plural noun, singular lit·e·ra·tus [lit-uh-rah-tuh s,] /ˌlɪt əˈrɑ təs,/.
Origin of literati
Examples from the Web for literatus
Historical Examples of literatus
The literatus who realized this had his own message in mind.Drum Taps
Huc advolarunt tres viri, duo lanifices, literarum rudes, literatus tertius est.History of the Reformation of the Sixteenth Century, Volume III
J. H. Merle D'Aubign
This species is closely allied to the M. literatus of Brullé; but it differs too much, I think, to be identical with it.
The school of the literatus was much better than that of the literator, but it reached only a limited number of the Roman youth.History of Education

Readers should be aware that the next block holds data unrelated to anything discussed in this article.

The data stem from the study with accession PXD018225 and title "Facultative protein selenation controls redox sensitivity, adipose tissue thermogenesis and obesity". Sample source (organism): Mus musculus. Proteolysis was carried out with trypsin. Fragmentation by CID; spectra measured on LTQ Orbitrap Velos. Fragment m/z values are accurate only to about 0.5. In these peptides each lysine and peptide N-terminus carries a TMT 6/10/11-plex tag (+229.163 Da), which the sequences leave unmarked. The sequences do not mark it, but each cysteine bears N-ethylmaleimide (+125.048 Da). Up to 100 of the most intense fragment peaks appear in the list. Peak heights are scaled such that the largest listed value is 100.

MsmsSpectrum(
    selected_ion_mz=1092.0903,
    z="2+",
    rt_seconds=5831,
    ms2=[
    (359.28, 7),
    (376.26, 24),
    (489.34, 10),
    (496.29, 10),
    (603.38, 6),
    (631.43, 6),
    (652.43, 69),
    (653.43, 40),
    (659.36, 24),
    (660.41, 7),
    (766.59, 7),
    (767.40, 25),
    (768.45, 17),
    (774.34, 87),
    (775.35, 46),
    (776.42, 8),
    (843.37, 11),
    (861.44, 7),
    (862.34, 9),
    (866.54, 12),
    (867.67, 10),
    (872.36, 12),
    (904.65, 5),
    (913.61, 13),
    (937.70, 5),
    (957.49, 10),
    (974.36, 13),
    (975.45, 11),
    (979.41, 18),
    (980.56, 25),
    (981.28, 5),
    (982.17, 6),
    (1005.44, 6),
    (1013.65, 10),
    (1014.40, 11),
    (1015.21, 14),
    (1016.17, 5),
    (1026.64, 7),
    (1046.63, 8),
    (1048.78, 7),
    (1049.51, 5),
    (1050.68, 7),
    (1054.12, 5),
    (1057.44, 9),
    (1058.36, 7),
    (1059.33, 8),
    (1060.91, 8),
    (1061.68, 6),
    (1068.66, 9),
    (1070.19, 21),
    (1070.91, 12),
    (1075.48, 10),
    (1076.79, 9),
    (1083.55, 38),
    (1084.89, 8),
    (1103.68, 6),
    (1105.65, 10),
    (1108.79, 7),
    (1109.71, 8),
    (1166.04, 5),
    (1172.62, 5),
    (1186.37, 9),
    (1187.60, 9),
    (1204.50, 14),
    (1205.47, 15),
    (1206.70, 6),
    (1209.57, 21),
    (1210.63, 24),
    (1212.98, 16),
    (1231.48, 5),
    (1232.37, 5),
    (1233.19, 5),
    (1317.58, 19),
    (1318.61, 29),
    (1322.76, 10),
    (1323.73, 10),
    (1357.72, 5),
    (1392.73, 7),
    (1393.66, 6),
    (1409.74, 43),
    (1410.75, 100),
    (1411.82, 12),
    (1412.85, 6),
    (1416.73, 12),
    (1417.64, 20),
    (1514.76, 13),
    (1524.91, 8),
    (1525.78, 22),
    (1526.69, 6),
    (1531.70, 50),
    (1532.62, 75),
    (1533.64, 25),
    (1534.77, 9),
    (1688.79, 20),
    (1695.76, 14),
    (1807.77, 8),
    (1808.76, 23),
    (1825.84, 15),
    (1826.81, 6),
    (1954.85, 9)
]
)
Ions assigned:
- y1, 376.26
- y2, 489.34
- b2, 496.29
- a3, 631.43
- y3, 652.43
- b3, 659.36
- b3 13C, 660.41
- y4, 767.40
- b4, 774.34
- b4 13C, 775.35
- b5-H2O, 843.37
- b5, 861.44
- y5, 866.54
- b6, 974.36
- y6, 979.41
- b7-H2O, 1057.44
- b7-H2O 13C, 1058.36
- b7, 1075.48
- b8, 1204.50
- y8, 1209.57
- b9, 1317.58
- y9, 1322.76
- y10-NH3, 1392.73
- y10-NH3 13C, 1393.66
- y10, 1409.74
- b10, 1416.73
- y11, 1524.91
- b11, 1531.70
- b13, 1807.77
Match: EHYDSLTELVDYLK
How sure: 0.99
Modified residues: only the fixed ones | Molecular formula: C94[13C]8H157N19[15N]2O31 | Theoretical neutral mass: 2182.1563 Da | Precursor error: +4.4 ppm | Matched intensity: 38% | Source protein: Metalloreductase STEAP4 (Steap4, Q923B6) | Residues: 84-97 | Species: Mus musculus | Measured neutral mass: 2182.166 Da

Word Origin for literati
"men and women of letters; the learned class as a whole," 1620s, from Latin literati/litterati, plural of literatus/litteratus "lettered" (see literate). The proper singular would be literatus, though Italian literato (1704) sometimes is used.